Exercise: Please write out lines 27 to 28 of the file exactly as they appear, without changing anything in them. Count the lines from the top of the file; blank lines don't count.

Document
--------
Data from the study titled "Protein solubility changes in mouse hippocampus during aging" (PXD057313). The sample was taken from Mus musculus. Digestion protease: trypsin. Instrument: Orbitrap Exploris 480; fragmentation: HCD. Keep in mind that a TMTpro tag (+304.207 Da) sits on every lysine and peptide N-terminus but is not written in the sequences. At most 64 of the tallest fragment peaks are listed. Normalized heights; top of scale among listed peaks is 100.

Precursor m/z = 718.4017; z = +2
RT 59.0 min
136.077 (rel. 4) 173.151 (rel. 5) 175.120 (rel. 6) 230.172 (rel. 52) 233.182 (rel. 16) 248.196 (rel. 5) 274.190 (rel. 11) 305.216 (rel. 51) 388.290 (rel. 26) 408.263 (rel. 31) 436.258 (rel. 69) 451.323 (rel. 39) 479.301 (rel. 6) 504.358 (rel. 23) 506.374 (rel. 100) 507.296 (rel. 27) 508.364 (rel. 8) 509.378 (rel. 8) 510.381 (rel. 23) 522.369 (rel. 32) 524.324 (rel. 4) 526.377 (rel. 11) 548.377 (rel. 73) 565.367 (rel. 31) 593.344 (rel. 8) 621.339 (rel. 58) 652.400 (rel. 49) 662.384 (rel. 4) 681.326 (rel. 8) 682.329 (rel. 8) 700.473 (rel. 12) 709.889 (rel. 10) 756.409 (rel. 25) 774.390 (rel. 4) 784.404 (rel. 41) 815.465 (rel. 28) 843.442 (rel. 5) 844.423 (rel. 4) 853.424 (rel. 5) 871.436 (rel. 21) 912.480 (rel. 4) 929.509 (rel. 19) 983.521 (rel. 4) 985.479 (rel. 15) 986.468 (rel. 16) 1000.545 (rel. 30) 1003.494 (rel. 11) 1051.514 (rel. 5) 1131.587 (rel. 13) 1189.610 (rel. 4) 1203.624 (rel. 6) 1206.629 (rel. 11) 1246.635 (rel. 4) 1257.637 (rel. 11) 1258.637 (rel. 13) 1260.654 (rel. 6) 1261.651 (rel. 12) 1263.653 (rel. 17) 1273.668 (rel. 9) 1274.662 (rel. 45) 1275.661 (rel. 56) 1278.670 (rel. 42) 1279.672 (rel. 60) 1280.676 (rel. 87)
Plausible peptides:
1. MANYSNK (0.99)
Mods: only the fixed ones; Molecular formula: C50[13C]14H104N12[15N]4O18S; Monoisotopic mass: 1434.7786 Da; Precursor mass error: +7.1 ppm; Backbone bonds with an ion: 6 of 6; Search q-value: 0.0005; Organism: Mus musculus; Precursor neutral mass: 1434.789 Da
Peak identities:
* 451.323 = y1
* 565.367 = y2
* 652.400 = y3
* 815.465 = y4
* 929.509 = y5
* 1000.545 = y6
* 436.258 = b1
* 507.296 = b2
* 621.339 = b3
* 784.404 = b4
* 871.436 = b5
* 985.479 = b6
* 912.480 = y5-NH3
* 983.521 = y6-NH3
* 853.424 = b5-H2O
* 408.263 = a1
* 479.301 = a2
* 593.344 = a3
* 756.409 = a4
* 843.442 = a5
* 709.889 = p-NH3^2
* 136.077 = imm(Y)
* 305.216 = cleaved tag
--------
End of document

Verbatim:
* 756.409 = a4
* 843.442 = a5